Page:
Connect with us


Agricultural Sector 2024 Pre-Budget’s Tough Talk



Agricultural Sector 2024 Pre-Budget's Tough Talk

Following a hiatus marked by a series of national events, pre-budget consultations resumed last Thursday at the Ministry of Finance headquarters in Port Louis.

Minister Renganaden Padayachy met with various stakeholders from the private sector. Discussions on the 2024-2025 Budget kicked off last Thursday with the Mauritius Chamber of Agriculture and the Mauritius Sugar Syndicate.

During the meeting, recurring challenges facing the agricultural sector in Mauritius were once again highlighted, including labor shortages, water management, rising production costs, the need for workforce training, and the emergence of new crops.

“We propose solutions every year. It is the prerogative of the State to implement these solutions,” emphasized Jacqueline Sauzier, Secretary-General of the Chamber of Agriculture.

In light of the myriad issues confronting the sector, the idea of attracting youth to ensure succession was also put forth.

Another aspect discussed with Finance Minister Renganaden Padayachy was the necessity of making the agricultural sector profitable amidst increasing prices and ever more challenging production costs for consumers to bear.

Sauzier noted that proposals are presented to the Finance Minister with the aim of translating them into “opportunities.”

Furthermore, these exchanges allowed the Secretary-General to articulate a vision of a sustainable, modern, and inclusive agricultural sector involving all stakeholders in the agricultural value chain.

Moreover, Devesh Dukhira, Chief Executive Officer (CEO) of the Mauritius Sugar Syndicate, advocated for “locking” the local sugar market, arguing that Mauritius produces a sugar surplus.

“There is no reason to import sugar.” To ensure Mauritius’ competitiveness, he also stressed the need to enhance port activities’ efficiency.

Additionally, he called for a review of bagasse remuneration, set in 2021, to adjust it to current levels.

He underscored the necessity of strengthening governmental support for sustainability, stating that “30% of Mauritius’ production is sustainable, and it is ambitious to surpass this threshold.”

Enhancing the financial center’s image:

In the face of international competition, Mauritius Finance strongly argued for increasing Mauritius’ visibility.

“We must have a more prominent presence across various communication channels. It is also necessary to reassess our Unique Selling Proposition (USP). Should we use the same elements of our USP or reinvent them based on our context?” questioned Shamima Mallam-Hassam, President of Mauritius Finance, in a phone interview following her meeting with the Finance Minister.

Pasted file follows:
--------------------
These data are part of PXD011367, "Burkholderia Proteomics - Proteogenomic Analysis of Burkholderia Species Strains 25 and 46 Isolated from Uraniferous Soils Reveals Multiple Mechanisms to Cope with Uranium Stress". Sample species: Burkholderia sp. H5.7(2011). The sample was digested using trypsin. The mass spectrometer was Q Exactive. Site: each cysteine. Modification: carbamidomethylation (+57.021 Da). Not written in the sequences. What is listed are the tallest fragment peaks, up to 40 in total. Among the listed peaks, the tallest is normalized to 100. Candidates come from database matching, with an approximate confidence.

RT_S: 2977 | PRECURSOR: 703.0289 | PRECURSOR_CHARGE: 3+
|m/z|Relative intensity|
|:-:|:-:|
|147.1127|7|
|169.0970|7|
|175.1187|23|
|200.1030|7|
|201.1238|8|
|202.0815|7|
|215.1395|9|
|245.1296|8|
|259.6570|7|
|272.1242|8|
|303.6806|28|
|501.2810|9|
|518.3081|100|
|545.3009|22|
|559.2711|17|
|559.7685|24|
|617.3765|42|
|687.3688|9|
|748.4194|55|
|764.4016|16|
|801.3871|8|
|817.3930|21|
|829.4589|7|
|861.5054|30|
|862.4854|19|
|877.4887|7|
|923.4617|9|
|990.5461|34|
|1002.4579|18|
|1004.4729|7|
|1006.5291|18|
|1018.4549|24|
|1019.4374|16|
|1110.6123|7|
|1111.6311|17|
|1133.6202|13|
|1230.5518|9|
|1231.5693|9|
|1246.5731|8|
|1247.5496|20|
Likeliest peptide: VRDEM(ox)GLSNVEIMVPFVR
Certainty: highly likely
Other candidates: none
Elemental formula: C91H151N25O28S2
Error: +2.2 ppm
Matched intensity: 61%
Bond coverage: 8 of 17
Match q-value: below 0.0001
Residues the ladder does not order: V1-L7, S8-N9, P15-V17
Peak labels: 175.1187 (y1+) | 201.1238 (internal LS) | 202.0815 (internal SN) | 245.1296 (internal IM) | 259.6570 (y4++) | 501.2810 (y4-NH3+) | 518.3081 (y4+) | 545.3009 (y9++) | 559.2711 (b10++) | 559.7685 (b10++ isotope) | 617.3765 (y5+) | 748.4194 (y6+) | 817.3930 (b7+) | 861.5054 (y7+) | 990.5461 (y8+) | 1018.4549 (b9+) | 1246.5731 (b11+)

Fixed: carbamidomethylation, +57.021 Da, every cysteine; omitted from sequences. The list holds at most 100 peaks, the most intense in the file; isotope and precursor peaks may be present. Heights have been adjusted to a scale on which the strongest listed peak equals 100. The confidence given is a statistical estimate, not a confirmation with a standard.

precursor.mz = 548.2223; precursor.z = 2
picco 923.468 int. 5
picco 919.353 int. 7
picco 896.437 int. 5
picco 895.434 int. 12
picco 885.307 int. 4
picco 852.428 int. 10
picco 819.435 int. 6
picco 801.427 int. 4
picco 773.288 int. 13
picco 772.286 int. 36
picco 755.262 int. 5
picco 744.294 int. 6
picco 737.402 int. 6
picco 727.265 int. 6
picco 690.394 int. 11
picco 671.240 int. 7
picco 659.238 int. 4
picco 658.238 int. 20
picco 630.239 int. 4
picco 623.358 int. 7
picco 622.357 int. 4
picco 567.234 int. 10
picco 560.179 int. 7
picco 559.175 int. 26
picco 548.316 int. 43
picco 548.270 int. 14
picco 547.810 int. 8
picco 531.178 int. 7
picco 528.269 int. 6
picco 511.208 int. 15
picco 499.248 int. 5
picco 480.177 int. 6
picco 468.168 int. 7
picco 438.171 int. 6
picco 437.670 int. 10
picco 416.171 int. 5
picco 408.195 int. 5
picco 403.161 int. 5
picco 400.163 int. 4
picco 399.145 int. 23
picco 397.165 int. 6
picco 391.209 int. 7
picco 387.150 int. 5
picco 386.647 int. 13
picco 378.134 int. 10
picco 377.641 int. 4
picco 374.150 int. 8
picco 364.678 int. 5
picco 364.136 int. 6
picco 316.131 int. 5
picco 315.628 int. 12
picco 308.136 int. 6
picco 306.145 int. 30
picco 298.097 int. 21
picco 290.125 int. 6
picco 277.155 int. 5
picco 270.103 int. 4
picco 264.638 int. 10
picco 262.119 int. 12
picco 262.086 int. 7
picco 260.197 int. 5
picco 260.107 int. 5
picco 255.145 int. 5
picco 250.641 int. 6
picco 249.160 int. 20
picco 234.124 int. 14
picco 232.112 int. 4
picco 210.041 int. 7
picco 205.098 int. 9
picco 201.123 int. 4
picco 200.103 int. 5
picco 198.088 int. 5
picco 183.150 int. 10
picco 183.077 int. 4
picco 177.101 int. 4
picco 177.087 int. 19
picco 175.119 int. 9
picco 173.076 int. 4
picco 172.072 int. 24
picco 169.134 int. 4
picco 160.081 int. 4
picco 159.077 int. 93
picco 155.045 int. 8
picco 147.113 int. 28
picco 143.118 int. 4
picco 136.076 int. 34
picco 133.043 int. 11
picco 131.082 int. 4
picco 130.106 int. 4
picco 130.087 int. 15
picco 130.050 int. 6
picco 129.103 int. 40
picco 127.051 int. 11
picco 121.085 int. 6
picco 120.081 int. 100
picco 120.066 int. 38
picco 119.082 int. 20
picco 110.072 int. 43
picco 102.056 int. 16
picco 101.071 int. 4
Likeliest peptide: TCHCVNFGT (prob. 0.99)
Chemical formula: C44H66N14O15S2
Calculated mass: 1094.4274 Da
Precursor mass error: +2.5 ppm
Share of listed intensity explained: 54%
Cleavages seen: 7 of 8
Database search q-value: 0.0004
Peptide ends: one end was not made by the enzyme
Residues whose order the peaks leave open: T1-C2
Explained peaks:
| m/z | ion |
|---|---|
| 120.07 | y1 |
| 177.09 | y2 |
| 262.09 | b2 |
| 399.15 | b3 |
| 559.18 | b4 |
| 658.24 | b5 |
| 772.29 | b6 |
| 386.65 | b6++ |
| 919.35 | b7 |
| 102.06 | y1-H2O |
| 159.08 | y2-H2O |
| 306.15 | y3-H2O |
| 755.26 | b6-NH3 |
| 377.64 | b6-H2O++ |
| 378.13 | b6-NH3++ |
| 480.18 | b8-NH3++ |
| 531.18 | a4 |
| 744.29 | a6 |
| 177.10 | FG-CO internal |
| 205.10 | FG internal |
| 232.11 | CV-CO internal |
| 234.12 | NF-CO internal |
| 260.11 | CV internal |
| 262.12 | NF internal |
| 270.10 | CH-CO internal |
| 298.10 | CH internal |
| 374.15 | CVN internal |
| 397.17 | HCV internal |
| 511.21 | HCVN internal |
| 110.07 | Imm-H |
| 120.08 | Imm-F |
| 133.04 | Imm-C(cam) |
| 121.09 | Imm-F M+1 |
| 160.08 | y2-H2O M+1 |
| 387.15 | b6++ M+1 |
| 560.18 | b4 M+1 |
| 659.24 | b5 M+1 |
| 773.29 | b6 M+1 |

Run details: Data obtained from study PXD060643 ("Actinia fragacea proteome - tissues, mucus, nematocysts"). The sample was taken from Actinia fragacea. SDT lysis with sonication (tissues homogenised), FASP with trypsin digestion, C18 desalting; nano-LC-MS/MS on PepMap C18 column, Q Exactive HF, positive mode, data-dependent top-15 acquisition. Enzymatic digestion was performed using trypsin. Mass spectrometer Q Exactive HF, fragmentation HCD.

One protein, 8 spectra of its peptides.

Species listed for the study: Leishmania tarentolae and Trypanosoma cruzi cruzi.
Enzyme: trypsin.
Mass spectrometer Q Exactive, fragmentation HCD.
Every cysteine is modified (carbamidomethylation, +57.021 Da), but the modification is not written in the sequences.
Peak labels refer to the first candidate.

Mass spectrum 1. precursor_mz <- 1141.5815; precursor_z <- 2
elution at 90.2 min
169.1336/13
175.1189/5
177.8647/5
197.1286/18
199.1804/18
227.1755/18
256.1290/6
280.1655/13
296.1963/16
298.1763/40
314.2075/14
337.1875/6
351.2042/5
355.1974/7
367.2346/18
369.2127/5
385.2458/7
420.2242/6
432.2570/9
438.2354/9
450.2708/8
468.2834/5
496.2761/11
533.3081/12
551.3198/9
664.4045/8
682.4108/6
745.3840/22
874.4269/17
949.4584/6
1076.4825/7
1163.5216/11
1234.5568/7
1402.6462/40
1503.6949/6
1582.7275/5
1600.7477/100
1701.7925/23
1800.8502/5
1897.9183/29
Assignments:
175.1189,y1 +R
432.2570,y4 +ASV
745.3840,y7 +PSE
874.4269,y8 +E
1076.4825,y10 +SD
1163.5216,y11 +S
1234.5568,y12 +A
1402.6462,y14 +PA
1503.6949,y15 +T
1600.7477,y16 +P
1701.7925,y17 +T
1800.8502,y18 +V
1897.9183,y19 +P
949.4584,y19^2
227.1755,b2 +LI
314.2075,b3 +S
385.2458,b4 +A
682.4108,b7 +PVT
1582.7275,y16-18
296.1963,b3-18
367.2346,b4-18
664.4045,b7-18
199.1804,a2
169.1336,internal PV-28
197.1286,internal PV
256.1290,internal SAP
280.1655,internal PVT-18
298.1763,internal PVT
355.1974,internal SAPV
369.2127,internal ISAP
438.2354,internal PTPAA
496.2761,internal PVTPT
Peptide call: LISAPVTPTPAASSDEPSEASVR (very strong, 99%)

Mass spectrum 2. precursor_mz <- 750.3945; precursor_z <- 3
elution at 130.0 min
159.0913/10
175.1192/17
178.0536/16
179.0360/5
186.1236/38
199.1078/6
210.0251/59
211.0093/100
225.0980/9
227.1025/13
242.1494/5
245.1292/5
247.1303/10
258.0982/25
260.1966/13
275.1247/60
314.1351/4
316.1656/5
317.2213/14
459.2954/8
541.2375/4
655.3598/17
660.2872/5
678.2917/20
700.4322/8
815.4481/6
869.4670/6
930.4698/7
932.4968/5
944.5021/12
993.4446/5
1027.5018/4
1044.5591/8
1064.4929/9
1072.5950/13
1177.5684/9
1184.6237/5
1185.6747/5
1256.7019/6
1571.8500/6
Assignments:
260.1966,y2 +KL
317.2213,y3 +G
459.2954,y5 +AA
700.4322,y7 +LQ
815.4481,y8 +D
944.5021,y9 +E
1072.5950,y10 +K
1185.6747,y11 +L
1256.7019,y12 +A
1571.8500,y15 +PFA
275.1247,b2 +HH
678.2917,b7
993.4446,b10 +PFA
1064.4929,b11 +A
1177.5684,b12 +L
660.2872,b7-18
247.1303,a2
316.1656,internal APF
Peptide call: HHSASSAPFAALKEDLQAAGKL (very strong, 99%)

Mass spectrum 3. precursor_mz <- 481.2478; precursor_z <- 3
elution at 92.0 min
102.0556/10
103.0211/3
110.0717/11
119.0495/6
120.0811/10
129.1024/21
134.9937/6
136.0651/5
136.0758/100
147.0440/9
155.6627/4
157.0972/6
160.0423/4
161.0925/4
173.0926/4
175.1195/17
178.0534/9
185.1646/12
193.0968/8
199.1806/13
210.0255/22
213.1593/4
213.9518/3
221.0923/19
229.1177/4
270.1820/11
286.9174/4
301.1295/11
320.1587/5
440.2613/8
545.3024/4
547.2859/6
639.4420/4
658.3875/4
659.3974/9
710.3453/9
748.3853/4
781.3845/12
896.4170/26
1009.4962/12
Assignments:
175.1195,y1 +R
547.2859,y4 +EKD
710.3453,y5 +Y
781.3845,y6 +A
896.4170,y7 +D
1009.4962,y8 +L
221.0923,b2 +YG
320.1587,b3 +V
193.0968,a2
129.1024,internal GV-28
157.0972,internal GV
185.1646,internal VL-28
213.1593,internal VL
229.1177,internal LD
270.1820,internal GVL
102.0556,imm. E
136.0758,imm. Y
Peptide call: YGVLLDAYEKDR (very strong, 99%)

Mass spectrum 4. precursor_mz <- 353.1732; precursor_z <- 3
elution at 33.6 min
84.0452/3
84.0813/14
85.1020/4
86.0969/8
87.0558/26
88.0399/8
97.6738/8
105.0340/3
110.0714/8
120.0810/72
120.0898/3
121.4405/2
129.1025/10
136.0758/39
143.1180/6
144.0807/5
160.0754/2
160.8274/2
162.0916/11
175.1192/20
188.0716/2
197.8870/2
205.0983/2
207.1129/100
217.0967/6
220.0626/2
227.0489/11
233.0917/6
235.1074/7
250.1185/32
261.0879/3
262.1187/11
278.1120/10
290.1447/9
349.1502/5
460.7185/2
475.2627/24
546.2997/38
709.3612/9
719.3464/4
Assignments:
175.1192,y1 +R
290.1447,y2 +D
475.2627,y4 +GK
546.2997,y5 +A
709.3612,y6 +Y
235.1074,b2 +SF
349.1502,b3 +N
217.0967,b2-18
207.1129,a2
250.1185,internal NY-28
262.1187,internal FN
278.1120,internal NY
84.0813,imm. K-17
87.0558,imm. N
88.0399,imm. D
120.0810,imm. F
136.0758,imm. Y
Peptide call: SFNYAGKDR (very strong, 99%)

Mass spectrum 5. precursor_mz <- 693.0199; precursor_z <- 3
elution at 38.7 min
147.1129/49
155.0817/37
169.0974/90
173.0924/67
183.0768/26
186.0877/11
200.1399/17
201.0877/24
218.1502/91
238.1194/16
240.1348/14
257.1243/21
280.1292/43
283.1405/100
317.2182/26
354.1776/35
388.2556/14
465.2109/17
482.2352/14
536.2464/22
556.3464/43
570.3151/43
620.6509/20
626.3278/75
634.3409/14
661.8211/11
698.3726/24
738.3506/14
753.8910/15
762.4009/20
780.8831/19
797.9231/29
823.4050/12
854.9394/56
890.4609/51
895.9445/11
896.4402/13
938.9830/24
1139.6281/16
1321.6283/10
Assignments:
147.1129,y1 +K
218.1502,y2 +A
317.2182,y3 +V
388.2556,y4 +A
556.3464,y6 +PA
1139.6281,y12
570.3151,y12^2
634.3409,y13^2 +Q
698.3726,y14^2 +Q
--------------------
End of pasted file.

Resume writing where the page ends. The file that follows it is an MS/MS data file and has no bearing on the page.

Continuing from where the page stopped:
She emphasized that year after year, similar requests are made to the government to give greater importance to promoting and raising Mauritius’ visibility.

“Efforts have been made, but they have not met our expectations.” One of the association’s recommendations also includes improving the ease of doing business to create a conducive business environment in Mauritius.

“We face delays at the authority level. In a context of intense competition, we must react promptly,” she stressed, as these delays pose problems for the sector.

The association also insists on the need for more certainty in taxation matters.

“We need to assess if our tax system is still suitable for the international context. Currently, there is too much uncertainty in tax matters, which does not provide assurances to investors wishing to come to Mauritius,” she explained.

Furthermore, the association asked the government to pay particular attention to small venture capital funds that cannot be treated the same as larger ones. “If we do not act, investors will turn to other jurisdictions,” she warned.

The issue of human capital was also raised, with proposals aimed at addressing this problem. Regarding brain drain from this sector, she suggested that the issue seems to have somewhat improved over the past month.

However, she lamented that destinations developing their financial centers attract local professionals, who prefer to respond positively to foreign recruiters’ demands.

Furthermore, the Mauritius Africa FinTech Hub, represented by its CEO, Benazeer Saïdoo, presented its proposals concerning blockchain, open banking, e-KYC (electronic Know Your Customer), and promotional campaigns aimed at increasing visibility of the law on virtual asset services and initial token offerings.

Source: l’Express

Spread the News
Continue Reading
Click to comment

Leave a Reply

Your email address will not be published. Required fields are marked *